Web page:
Apparently, director Evan Cabnet believes the difference between comedy and tragedy is that the former is played fast and the latter is played slowly--and not just slowly-slowly but at the sluggish pace of a snail crossing the pavement on a hot summer's day.
At least, that's how he unfolds Helen Edmundson's adaptation of Emile Zola's irresistible 1867 novel, Therese Raquin, now at Roundabout's Studio 54 and serving as Keira Knightley's Broadway debut.
Cabnet establishes his depressed velocity from the first, when Knightley, wearing the not-overly-becoming brownish period housedress that Jane Greenwood has astutely found for her, walks onto Beowulf Boritt's stunningly stylish brown-and grey set and then stands still for the audience to register her as someone unremittingly somber.
Not incidentally, for the rest of the play no one walks any faster than Knightley just has. Even the set pieces--representing large windows and then a heavy-walled Paris home and regularly lowered from the vast and high Studio 54 fly and then regularly raised--move at the now familiar snail's rate.
It may be that some--maybe even many--spectators will be mesmerized by a production that has the effect of observing a watch on a gold fob swung back and forth before one's eyes. Many others may not be. They could start thinking that were they reading the Zola page-turner, they'd be turning faster than Cabnet is goosing the stage action.
And Zola's is a whale of a tale. Therese (Knightley) has been raised by her aunt, Madame Raquin (Judith Light), with her cousin Camille (Gabriel Ebert), and it's been Aunt's abiding hope that one day the youngsters wed. The catch is that Camille (here consistently pronounced as "Cammy" rather than as something more subtly, accent-on-both-syllables French-sounding) is a martinet for whom the generally silent Therese has harbored a strong dislike, not to say hatred.
Beholden to her aunt's goodness, however, Therese marries cousin Camille and is prepared to suffer conjugal life, if not consummation. That's until Camille brings home pal Laurent (Matt Ryan) for Madame Raquin's Thursday night dominoes game with locals Monsieur Grivet (Jeff Still), Superintendent Michaud (David Patrick Kelly) and his marriage-age niece Suzanne (Mary Wiseman).
Therese and Laurent have barely clapped eyes on each other than they're sold on and ravishing each other whenever they can steal the opportunity--well, she more quickly than he initially. The occasional hay-roll, hot as it might be, isn't sufficient, and soon Therese and Laurent are plotting Camille's demise in a seeming accident, during which Cabnet does speed up what goes on in a boat floating on an upstage waterway.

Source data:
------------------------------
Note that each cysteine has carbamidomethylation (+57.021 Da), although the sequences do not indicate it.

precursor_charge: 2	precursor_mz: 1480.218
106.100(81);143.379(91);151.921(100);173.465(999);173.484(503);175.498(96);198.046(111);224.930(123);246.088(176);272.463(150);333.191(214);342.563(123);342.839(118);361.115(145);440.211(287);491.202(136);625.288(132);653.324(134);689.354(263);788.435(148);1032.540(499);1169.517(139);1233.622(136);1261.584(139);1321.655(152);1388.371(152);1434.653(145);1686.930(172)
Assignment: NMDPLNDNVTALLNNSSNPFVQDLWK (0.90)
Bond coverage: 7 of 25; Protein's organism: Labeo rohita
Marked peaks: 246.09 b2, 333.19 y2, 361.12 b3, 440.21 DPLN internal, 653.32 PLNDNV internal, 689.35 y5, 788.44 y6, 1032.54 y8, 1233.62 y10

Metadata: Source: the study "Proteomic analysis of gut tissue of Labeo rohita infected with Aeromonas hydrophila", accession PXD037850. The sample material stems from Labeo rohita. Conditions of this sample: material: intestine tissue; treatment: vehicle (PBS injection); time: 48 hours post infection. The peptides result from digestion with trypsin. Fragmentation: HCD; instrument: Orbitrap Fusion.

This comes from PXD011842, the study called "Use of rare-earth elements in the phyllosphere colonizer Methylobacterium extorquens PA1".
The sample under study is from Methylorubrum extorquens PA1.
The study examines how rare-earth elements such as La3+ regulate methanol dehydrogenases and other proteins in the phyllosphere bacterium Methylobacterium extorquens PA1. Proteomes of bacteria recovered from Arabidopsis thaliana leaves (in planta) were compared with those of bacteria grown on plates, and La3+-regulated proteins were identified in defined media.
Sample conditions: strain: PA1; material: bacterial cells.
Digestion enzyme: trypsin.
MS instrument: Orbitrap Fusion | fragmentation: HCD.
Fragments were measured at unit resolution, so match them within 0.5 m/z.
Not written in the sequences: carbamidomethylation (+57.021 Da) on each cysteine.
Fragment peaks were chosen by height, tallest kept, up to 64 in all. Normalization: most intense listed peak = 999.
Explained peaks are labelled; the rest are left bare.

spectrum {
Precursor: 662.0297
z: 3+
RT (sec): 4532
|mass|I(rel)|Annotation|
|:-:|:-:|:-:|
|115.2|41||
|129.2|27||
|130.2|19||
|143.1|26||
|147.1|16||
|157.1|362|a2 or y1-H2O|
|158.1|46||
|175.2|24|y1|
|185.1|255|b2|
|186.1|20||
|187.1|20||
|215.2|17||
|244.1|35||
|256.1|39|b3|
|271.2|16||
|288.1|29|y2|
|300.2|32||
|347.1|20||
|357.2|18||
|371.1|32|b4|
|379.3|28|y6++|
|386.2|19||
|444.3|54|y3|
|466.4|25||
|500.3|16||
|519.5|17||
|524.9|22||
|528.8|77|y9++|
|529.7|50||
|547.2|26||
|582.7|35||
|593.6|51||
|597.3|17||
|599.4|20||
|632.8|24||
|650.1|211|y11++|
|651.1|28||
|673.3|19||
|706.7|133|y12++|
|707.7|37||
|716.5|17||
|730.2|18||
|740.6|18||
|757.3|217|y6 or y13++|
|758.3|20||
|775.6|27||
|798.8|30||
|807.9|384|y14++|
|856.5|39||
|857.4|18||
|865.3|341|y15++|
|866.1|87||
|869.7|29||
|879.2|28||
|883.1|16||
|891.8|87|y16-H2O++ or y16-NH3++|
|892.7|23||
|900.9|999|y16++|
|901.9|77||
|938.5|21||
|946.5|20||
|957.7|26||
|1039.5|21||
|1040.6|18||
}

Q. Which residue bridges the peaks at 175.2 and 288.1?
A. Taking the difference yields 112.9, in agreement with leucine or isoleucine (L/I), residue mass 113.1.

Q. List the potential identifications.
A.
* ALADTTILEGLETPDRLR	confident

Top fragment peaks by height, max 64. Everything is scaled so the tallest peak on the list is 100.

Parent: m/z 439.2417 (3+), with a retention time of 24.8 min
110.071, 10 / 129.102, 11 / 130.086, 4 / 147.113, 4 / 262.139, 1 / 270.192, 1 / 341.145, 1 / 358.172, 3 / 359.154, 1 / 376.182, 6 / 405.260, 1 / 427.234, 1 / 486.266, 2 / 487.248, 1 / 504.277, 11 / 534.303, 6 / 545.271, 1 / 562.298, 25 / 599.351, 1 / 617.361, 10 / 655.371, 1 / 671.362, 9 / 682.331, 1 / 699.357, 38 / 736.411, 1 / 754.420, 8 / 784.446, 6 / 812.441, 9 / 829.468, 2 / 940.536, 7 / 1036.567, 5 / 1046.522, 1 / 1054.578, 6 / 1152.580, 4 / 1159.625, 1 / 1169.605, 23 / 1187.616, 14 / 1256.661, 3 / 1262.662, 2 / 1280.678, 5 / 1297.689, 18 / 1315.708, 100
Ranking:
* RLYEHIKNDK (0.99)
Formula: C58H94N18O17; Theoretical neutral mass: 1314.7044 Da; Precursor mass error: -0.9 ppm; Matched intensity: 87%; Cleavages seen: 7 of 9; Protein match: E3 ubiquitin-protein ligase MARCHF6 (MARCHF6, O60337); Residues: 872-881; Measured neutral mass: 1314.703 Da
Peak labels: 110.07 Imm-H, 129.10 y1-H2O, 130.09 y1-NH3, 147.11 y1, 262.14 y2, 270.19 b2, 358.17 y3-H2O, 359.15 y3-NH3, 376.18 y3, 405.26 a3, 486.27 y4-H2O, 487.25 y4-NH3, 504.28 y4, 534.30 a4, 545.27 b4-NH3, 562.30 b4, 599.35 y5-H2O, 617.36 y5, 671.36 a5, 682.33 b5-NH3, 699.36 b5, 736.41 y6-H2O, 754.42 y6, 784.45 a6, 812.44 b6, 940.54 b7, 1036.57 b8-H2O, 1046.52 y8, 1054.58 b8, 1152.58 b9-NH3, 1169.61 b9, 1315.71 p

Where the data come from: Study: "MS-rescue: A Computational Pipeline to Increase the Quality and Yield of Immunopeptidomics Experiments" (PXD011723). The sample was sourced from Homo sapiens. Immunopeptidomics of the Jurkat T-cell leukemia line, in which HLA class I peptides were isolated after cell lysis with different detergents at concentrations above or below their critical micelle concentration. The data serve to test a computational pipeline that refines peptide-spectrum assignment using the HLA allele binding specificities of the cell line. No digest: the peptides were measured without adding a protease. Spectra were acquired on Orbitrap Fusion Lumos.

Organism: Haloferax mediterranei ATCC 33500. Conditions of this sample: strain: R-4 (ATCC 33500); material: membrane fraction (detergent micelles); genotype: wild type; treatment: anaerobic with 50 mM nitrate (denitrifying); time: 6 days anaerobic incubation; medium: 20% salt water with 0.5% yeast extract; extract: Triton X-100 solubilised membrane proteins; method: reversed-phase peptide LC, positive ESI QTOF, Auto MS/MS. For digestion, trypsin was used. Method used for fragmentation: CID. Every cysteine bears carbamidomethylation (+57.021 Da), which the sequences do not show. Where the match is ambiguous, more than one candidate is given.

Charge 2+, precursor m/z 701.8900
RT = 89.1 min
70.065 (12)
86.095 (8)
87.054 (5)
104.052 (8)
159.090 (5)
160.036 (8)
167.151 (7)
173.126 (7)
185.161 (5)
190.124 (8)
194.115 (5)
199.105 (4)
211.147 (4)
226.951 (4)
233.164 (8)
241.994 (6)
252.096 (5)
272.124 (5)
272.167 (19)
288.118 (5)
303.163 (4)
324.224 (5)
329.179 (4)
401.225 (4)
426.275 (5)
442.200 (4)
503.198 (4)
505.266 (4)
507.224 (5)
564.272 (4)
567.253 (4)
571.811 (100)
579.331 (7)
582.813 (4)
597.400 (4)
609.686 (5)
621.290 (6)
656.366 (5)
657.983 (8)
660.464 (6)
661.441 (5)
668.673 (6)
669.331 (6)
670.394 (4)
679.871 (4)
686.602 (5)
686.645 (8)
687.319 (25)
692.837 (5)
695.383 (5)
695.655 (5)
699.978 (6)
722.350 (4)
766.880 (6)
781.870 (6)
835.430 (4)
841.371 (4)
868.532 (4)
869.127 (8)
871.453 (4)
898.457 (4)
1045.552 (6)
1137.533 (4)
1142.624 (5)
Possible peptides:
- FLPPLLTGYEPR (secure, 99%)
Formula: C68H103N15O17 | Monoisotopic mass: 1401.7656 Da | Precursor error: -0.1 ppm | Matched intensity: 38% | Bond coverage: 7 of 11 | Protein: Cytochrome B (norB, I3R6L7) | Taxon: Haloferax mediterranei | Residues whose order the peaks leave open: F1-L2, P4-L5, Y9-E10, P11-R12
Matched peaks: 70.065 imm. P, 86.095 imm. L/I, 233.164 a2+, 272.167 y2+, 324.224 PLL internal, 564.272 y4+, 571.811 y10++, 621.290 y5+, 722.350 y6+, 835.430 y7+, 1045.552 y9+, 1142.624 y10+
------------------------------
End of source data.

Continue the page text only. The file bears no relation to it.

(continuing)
That's the first act of the stretched-out production. The second act is concerned with the debilitating guilt the murdering lovers experience--Therese more acutely than Laurent--and that guilt's destroying any romantic feelings they've had for each other. Compounding their plight is Madame Raquin's overhearing their verbal assaults and having a stroke that leaves her unable to speak her condemnation other than with her eyes.
Oh, yes, it's an almost Macbeth-like situation that should grab viewers, as it has readers, were Cabnet not protracting it. It's a pulls-no-punches story in a treatment that has those punches thrown and land in slow motion.
Within those limits the company does well. Big-screen actor Knightley is required to convey her dissatisfaction silently throughout the earlier sequences and does it more than effectively. When she finds her tongue with Laurent, she displays plenty of sexual allure.
(Though this is Knightley's New York City bow, she curiously doesn't mention in her bio that she's done two plays in London's West End. She's been impressive in both--as a dizzy movie star in Martin Crimp's modern take on Moliere's The Misanthrope and as one of the lesbian lovers in Lillian Hellman's The Children's Hour. I know, because I saw both productions.)
Judith Light is as good as she always is in a part different from anything she's done before. Unfortunately, because she's usually placed sideways in her post-stroke wheelchair, the condemning stares she's supposedly giving Therese and Laurent are downplayed. (In Therese Raquin films, close-ups impossible on the stage always get that terrifying point across.)